NATO's Out-of-Area dilemma
Theodorelos, Susan Lynn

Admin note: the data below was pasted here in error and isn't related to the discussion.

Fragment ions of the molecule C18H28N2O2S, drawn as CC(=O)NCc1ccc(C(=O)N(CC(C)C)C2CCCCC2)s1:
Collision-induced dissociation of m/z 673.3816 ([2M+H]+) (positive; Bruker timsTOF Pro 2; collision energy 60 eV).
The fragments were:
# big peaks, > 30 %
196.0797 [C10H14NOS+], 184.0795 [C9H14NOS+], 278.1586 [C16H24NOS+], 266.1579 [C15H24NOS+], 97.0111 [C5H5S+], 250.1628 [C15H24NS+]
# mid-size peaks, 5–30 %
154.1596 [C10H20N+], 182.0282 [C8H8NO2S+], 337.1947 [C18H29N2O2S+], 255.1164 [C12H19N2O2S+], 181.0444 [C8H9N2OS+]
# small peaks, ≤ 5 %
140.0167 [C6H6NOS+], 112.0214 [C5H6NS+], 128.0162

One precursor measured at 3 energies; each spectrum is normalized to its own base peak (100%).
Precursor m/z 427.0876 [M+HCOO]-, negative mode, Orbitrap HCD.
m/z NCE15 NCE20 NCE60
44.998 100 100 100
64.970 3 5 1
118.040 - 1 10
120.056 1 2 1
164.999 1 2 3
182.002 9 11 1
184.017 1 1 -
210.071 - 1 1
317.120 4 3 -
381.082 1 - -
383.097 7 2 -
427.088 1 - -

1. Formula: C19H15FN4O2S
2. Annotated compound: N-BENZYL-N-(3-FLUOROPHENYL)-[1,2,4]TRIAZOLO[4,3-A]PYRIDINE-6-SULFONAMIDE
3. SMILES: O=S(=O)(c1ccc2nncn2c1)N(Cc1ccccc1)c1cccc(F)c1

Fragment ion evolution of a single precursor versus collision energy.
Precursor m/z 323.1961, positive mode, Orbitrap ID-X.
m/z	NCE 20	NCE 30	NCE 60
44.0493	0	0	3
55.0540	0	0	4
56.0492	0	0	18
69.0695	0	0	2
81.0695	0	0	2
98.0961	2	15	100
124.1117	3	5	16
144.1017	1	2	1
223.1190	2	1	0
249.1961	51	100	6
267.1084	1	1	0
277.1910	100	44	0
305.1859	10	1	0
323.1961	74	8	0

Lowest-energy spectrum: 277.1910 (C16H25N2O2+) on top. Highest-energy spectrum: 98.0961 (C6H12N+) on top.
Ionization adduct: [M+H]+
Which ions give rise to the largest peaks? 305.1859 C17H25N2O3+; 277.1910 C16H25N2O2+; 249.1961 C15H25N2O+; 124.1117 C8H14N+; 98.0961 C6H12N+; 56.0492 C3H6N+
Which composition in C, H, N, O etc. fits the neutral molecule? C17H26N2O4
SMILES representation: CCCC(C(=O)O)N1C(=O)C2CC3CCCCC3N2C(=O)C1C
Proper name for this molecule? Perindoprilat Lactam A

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NATO has a legitimate right to project force beyond the geographical boundaries of the NATO alliance. That NATO has been unwilling or unable to do so since 1949 results from a combination of factors relating to disagreements between the members over the geographical scope of the alliance, shifts in allied foreign policies and inter-allied tensions brought on by the Cold War. Iraq's invasion of Kuwait moved NATO's out-of-area problem from a subordinate position to the primary threat facing the alliance. Historically, the Alliance felt that responses to out-of-area security threats should be dealt with on a unilateral basis, even when the Alliance has agreed that their collective vital interests are threatened. The dilemma for NATO is the lack of a unified approach to the out-of-area problem. NATO's boundaries are boundaries of obligation and not boundaries of confinement. Through a review of the language of the treaty and problems inherent in alliance relationships, this thesis will explore the differing perceptions of alliance members regarding the scope of the alliance and why NATO has survived for 40 years yet been unable to deal with the out-of-area problem.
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